NRF 2023 – Versed on the Metaverse: How brands and consumers are collaborating in retail’s new dimension

While research in April 2022 suggested a third of UK consumers now plan to shop in the Metaverse, most anticipate it will take around 15 years before the channel goes truly ‘mainstream’.  However,  brands and retailers are already forging ahead with their Metaverse and Web3 plays and are already seeing high levels of customer engagement and transactional sales through this new and emerging channel.

At NRF’s Retail’s Big Show in New York earlier this month, we heard from Tommy Hilfiger and NARS about how they are evolving their brand presence in retail’s next dimension and how they are collaborating with customers in the Metaverse to build experiential extensions of their brands within the digital world.  We also heard from Roblox on how they are collaborating with brands and retailers to bring their Web3 presences to life.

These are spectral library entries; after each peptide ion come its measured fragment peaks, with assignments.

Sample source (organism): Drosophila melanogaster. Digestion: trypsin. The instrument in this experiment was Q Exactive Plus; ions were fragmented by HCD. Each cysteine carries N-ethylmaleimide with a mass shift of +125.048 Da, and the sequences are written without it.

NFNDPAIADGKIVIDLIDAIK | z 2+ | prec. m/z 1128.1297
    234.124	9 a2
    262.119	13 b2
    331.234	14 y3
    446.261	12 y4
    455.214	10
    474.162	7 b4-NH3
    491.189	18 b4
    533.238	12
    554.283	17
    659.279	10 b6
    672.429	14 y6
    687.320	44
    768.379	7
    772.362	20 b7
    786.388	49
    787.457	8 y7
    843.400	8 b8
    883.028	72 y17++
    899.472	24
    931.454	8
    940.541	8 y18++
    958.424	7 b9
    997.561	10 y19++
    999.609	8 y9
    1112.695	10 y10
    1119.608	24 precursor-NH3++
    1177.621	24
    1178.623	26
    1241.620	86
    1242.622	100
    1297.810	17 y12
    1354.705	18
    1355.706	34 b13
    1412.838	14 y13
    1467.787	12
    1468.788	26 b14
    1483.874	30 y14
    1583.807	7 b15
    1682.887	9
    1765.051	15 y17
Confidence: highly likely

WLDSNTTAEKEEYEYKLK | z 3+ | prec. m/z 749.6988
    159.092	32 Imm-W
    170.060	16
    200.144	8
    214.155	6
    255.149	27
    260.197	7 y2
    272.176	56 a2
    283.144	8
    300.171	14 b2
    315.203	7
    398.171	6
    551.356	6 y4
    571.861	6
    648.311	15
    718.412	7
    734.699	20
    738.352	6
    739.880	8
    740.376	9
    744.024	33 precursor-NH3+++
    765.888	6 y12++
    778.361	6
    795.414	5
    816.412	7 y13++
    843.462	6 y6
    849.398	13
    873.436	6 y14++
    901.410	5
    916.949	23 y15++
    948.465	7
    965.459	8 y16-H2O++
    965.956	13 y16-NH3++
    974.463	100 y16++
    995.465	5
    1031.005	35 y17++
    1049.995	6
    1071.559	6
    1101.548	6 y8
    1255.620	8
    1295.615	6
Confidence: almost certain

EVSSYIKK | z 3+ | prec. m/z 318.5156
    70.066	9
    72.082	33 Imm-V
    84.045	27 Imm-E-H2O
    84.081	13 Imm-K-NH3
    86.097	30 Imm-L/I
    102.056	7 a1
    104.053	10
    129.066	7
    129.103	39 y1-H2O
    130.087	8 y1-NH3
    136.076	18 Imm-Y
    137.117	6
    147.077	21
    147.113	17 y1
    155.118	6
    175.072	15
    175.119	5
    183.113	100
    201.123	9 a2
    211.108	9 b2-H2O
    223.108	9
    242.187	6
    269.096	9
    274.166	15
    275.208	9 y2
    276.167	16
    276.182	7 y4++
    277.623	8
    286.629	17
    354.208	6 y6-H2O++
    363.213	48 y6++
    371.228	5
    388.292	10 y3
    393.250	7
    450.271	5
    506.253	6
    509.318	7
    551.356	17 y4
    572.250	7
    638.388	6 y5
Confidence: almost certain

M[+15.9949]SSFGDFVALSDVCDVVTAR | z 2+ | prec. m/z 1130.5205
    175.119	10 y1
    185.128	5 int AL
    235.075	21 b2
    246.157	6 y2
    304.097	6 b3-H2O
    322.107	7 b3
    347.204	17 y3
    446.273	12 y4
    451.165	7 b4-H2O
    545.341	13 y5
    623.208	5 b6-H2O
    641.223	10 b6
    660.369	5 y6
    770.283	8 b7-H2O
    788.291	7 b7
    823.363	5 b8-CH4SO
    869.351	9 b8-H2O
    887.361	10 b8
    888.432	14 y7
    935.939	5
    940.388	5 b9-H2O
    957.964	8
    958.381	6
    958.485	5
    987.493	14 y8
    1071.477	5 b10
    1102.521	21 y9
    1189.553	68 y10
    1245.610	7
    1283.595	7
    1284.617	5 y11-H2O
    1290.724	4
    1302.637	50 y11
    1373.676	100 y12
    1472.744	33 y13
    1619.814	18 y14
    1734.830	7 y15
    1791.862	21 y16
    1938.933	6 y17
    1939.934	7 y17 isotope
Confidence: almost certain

Shaking off the Roblox user myths

We heard from Winnie Burke, Head of Fashion & Beauty Partnerships at Roblox, who said that to better understand the platform and the opportunities it presented for new format retail, first we needed to debunk some of the myths around Roblox users.

She was keen to impress on us that the Roblox community isn’t just for kids and gamers, and there are brand opportunities beyond just gaming, despite the platform picking up a reputation for its prevalence within these two cohorts.  We hadn’t realised, for instance, that Roblox is over 16years-old, so its original first-adopters are now in their late 20s – 30s, and it’s audience is growing, with over 60million active users on the platform at the last count.  And despite the common misconception that the main demographic of Roblox is young children, over 50% of its audience is above 13 years-old, and its fastest growing demographic is those aged between 17-24 years-old.